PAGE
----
“Hershey’s, M&M’s, Lindor, Russell Stover, Dove, Rolo, and Twix have all produced Easter themed candy without mentioning the word on the front of their candy, according to a press release from the Liberty Counsel.

[…]”Earlier this month, Cadbury dropped the word “Easter” from the advertising of its annual “Cadbury Easter Egg Hunt”  in England.  As CBN News reported, the new “Cadbury’s Great British Egg Hunt” caused an uproar in the church and the government.”

Some Christians will say this is fine with them because Easter is really a ‘pagan’ holiday, or at least the secular aspects of it, such as Easter bunnies, eggs, and baby chicks are pagan fertility symbols. The same people would probably say they don’t believe in Christmas trees, Santa Claus, and all the modern trappings of Christmas. And truth be told, all these things are not Christian in any real sense, though they have traditionally been part of our celebrations.

Personally I am on the fence about this; I can see the viewpoint of those who say Christians should keep to the religious symbols and avoid the secular and pagan aspects. However I still object to the obvious ‘war’ on Christian holidays and the symbols thereof, even if some of our traditions date to the pre-Christian generations of our European ancestors. To let the secularists and the anti-Christians do this without any opposition or objections is capitulating to their agenda.

And the companies who are purging the name ‘Easter’ as well as other Christian holidays from their products and advertising should be made to feel the pain of losing their Christian customers’ business.  However so far it seems that most boycotts by Christians have proven somewhat ineffectual overall; the Christian faith is still losing out to corporate anti-Christian policies.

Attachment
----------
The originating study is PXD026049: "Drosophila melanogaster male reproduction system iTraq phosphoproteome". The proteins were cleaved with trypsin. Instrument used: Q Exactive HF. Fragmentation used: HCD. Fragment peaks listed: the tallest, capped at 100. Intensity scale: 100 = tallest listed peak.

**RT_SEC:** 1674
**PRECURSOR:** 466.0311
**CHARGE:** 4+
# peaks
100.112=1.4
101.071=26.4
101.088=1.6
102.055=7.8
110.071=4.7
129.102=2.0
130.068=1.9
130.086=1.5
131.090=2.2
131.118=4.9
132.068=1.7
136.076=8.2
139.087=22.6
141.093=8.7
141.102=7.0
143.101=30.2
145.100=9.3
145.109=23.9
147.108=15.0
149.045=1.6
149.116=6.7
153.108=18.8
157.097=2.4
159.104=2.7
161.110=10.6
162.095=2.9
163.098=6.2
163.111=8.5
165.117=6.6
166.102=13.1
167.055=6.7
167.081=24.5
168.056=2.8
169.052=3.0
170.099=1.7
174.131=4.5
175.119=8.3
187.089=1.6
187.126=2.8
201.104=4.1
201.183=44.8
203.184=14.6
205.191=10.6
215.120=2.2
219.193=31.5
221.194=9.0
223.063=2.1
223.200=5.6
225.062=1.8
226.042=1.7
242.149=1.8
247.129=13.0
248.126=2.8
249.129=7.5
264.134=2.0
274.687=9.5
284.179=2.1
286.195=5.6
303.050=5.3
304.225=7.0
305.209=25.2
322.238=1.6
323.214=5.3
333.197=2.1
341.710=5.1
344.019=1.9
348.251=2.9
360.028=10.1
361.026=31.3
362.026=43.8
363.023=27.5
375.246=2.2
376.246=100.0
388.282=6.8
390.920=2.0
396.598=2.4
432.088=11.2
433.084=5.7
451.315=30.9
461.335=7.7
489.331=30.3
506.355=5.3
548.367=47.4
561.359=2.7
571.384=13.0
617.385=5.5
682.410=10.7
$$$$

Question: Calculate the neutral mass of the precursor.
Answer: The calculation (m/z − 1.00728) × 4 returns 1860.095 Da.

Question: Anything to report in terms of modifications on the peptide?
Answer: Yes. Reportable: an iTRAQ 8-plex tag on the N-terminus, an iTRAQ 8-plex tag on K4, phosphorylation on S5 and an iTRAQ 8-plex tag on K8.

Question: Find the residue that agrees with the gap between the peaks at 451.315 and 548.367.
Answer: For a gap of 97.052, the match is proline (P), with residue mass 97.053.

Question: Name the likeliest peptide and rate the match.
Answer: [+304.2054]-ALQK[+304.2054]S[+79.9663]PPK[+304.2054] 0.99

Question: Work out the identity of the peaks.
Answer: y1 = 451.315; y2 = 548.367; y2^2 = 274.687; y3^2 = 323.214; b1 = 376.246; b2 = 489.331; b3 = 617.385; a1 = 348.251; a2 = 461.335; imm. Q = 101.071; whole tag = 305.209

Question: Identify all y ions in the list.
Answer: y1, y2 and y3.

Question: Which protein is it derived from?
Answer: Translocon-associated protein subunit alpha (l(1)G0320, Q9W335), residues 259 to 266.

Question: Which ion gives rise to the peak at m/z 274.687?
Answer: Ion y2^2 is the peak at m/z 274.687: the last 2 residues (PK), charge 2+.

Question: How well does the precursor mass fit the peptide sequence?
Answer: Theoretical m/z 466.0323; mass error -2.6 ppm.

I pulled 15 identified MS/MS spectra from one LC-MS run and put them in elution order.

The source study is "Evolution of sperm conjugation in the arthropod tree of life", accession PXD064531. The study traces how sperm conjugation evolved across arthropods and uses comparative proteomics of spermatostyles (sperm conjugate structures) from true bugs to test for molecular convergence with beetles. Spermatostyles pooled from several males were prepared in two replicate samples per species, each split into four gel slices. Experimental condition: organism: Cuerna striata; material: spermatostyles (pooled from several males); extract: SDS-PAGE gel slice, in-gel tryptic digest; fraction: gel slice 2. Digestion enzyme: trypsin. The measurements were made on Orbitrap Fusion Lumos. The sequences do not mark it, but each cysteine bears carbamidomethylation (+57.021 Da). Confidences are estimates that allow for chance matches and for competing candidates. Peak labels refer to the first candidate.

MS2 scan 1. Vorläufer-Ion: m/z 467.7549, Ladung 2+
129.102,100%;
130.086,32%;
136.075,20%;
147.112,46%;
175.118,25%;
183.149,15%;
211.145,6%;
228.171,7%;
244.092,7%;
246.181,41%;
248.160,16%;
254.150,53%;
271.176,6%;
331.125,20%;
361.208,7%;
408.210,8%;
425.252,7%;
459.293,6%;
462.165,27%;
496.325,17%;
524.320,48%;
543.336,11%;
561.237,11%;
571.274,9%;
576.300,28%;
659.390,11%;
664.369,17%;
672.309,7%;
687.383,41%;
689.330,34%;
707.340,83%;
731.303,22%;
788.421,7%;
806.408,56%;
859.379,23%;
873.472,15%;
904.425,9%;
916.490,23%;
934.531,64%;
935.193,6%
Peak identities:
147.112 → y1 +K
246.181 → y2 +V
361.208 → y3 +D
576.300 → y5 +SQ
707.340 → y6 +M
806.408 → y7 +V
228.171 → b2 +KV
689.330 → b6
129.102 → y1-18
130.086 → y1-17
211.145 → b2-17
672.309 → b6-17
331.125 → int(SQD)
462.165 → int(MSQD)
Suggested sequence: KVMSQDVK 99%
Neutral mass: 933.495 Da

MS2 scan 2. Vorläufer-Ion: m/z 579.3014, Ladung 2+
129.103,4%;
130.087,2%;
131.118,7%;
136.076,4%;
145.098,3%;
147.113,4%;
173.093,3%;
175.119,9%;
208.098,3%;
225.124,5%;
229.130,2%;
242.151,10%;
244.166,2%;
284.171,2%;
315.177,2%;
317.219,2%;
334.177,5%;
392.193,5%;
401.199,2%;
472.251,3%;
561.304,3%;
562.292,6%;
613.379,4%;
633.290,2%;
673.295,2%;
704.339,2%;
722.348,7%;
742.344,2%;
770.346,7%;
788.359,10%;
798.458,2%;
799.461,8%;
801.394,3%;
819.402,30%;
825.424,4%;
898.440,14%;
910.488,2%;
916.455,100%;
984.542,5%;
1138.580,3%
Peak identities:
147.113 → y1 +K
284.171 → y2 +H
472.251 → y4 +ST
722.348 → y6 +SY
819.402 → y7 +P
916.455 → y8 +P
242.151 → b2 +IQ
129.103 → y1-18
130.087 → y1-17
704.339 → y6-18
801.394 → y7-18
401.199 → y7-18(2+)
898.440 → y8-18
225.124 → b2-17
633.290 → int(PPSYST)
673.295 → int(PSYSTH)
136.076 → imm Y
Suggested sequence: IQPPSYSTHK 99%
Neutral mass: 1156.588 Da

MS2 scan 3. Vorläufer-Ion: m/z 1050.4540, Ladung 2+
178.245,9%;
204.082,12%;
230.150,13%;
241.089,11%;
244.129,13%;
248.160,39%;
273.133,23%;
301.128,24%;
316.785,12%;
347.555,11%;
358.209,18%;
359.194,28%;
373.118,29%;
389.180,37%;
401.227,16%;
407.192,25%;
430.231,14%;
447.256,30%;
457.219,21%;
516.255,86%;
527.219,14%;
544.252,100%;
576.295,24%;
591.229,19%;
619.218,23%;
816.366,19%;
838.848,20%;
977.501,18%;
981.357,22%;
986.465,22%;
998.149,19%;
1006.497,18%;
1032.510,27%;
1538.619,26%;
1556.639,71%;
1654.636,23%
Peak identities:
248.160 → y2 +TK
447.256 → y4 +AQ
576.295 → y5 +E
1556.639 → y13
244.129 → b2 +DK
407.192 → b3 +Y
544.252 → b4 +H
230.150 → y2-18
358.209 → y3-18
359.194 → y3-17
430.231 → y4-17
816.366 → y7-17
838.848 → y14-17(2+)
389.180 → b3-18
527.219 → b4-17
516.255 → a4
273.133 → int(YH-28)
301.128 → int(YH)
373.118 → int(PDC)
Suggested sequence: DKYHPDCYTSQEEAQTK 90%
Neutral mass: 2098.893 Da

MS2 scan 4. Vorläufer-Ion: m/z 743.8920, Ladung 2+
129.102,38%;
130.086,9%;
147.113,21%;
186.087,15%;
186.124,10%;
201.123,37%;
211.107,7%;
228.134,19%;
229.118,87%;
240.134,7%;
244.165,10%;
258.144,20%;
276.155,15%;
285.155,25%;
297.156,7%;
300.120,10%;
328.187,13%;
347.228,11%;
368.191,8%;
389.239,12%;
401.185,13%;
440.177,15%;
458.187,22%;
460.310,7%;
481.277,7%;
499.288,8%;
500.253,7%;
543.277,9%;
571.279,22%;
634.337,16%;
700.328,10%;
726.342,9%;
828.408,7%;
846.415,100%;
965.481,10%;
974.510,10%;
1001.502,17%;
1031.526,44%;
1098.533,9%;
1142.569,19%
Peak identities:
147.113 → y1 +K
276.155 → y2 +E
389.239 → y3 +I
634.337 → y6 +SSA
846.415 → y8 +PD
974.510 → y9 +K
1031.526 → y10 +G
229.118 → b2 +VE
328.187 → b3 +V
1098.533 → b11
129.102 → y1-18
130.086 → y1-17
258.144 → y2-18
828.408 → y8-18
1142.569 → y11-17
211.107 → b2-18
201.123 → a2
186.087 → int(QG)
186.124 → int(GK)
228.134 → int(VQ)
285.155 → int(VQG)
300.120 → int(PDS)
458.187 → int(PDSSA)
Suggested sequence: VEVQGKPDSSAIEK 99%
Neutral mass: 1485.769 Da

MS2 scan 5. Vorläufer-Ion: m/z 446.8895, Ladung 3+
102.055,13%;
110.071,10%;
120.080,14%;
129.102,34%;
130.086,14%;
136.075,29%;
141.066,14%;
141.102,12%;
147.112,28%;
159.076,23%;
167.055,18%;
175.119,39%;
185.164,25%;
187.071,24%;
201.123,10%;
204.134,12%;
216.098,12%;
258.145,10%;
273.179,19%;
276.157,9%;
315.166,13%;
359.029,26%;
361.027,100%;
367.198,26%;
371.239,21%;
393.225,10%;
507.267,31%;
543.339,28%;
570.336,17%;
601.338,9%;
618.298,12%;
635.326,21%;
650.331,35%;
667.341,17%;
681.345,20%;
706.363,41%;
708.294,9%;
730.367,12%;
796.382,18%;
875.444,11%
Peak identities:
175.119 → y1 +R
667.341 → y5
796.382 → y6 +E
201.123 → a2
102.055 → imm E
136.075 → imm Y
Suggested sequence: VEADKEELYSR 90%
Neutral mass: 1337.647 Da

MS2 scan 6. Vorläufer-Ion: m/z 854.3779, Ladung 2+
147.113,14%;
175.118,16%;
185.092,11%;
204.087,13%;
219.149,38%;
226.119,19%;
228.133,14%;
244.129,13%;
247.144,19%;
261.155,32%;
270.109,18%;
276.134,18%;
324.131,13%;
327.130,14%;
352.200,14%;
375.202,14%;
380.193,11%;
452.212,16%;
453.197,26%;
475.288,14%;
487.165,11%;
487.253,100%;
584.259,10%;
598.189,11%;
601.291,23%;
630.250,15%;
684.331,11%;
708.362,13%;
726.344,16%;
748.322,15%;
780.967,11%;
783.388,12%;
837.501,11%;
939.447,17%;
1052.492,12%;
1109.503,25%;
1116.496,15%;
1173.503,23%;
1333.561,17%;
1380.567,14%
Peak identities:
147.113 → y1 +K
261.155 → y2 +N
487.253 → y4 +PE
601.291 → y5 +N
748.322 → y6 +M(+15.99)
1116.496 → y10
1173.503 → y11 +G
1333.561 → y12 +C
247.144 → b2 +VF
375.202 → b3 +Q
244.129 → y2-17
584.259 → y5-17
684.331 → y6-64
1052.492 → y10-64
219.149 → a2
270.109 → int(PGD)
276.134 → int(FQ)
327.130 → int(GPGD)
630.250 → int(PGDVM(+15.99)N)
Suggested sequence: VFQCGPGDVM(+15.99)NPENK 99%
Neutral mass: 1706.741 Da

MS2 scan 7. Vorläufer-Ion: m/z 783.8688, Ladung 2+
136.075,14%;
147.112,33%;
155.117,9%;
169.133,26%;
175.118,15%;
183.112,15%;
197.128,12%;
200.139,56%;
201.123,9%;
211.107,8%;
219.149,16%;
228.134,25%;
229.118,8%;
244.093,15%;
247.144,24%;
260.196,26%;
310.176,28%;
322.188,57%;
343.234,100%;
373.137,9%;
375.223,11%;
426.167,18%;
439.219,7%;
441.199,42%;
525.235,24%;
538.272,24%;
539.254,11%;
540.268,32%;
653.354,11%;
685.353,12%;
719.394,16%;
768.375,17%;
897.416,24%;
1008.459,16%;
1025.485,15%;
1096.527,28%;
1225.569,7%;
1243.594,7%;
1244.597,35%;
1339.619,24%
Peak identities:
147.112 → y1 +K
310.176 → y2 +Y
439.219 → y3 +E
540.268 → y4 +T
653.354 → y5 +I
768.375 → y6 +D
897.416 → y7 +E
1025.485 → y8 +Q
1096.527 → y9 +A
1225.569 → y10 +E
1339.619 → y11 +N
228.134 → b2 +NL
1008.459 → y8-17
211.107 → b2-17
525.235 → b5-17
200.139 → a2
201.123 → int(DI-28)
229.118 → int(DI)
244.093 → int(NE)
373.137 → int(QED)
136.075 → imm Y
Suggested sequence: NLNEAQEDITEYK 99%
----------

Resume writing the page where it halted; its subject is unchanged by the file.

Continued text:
This kind of incident is also symptomatic of the corporate world’s disregard for their customers and their indifference to their customers’ satisfaction and goodwill. How many have noticed that most consumer products and services have declined markedly in quality?  I know I’m not the only one who perceives this change. Once upon a time (long ago), businesses supposedly believed in the old adage ‘the customer is always right.’ I doubt the businessmen really believed that, but reputable businesses tried to build good relationships with their clients and customers. Nowadays, if you are unhappy with a product or a service, you can complain, but complaints, no matter how politely and articulately they are made, are usually met with indifference at best, and with surly defiance at worst. Businesses generally let it be known that they are ‘sorry’ you are not happy, but that they ‘feel’ that their products and services are adequate, and if you believe otherwise, you are free to do business elsewhere.  ‘This is what we offer; take it or leave it. We’re satisfied that we are doing a good job” is the implicit message.

Most products, American-made or foreign-made, are shoddier, flimsier, less durable, and often uglier than those made a few decades ago. Foods are of much poorer quality, and I’ve heard this from many people.

There is a general breakdown of trust between businesses and their customers. Apathy if not downright hostility is all too common. This business of eliminating Christian symbols and names from products made purposely for a Christian market makes no sense whatsoever. But it’s to be expected, sad to say, in a society in which the traditional common culture and shared customs have almost disappeared.